The deal ends Hi5’s attempt to transform itself from an international social network to an online gaming community squaring off against Facebook. That turnaround effort was headed by Alex St. John, a gaming guru and former president and chief operating officer of Hi5. Terms of the deal were not disclosed.
Hi5 is well past its peak active user count, having fallen from 50 million or so to 10 million. Full told, San Francisco-based Hi5 has more than 230 million registered users, while Tagged has more than 100 million registered users. Both companies will continue to operate as two independent and freestanding brands, with updates arriving in the coming months. San Francisco-based Tagged is a network for meeting new people through social games, custom profiles, and virtual gifts.
“An opportunity of this magnitude is uncommon and exciting as the addition of Hi5 immediately doubles our overall active user base and grows combined registered users past 330 million members,” said Greg Tseng, Tagged co-founder and chief executive, in a statement. “Hi5’s global footprint complements Tagged’s and instantly builds on our leadership position as the world’s first, largest and best social network to meet new people.”
St. John said that Tagged is the perfect home for Hi5 as it continues to prove itself as a major contender in social. Hi5 was created in 2003 with the help of Stanford doctoral candidates Johann Schleier-Smith and Greg Tseng. But in 2005, Tseng and Schleier-Smith decided to dedicate themselves full-time to Tagged.
St. John was a colorful character. In the picture above, he wrestled a champion Sumo wrestler as part of a publicity stunt at a game trade show. Hi5 raised a round of $14 million in 2010, when it had about 40 million monthly active users and was trying to square off against giant Facebook, which had 500 million users at the time. St. John is not expected to continue at Tagged. Reached by email, St. John said his goal is “to ensure that the transition goes as smoothly as possible.”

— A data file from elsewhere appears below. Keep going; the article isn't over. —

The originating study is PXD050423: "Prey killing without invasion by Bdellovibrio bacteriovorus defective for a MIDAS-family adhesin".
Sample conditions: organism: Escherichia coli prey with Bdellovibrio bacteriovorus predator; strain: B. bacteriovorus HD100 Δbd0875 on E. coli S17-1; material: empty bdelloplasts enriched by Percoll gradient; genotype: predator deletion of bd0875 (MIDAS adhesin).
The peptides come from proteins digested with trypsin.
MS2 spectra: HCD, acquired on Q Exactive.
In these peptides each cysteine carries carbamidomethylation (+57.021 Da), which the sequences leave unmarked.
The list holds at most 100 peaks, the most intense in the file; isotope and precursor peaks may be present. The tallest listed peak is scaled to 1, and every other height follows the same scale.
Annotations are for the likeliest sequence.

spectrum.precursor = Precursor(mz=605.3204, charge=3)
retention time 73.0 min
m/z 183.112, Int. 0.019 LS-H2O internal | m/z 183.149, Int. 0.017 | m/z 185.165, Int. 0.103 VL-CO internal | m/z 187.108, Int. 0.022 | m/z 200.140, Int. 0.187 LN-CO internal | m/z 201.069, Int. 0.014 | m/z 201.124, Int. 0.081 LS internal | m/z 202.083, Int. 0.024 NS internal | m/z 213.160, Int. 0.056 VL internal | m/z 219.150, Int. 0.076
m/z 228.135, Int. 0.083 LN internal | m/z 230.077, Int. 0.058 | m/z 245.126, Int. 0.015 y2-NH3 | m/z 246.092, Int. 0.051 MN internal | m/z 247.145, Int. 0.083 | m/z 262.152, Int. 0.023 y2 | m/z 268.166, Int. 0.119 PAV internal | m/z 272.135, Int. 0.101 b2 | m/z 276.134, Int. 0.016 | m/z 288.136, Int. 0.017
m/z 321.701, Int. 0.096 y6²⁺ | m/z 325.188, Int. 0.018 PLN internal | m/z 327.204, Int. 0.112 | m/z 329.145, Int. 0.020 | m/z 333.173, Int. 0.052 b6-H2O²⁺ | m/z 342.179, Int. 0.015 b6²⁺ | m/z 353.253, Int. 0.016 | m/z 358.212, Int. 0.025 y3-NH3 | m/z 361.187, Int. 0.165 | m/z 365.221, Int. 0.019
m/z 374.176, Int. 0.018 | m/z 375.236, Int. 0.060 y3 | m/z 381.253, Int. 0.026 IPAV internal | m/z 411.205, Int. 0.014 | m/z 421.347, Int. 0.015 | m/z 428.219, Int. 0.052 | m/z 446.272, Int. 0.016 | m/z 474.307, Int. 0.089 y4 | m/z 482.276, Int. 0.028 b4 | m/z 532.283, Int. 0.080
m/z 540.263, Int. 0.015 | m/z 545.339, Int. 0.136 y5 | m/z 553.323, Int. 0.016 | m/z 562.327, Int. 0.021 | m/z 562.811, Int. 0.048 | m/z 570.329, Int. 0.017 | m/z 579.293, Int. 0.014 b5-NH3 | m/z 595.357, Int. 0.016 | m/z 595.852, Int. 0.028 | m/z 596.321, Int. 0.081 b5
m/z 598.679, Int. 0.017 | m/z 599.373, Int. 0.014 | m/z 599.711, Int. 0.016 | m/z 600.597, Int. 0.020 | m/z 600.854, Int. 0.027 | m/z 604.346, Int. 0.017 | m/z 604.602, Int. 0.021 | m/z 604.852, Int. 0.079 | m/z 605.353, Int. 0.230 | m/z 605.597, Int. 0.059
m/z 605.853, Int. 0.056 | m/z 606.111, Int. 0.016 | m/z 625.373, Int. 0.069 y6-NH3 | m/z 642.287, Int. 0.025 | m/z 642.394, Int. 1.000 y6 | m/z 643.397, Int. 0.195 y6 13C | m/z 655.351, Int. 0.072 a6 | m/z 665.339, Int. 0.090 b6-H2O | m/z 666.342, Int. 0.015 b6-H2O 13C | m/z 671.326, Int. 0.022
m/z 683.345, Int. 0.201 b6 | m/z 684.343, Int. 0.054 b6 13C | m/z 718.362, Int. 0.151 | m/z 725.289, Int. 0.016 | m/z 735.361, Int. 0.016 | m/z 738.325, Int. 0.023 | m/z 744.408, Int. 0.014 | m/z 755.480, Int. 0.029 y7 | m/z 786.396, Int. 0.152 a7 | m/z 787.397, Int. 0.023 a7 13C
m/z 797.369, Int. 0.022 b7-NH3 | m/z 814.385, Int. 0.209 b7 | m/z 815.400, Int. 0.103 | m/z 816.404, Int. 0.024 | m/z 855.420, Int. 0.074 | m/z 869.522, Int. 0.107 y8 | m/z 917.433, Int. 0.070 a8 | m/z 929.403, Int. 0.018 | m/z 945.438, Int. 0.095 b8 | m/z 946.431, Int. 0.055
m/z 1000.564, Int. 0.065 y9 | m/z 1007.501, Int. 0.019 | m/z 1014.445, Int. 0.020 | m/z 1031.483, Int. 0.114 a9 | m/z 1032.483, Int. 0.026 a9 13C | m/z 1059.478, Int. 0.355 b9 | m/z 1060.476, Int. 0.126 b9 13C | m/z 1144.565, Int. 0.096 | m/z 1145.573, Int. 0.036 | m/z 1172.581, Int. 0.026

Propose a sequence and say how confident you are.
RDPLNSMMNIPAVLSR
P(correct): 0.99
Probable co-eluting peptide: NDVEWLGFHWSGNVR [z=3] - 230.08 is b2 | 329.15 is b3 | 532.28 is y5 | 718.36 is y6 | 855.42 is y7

[Update: Tseng said in an interview that he and his partner Schleier-Smith gave Hi5 office space in its early days and helped the company until it moved out in early 2005. They launched Tagged in October 2004 as a social network. But Facebook won those wars and Tagged repositioned itself as a social discovery site, which includes dating, games and features aimed at helping people meet new people, rather than engage with existing friends.
Tagged has about 175 employees and will only pick up a few Hi5 employees. “This is our fourth acquisition this year and this was for the user base,” Tseng said.
Tseng said that at some point, maybe by the second quarter, the two sites will be consolidated into a single product with “two front ends.” So people can continue to sign into Hi5 or Tagged. Tseng said Tagged’s user base has been growing. ]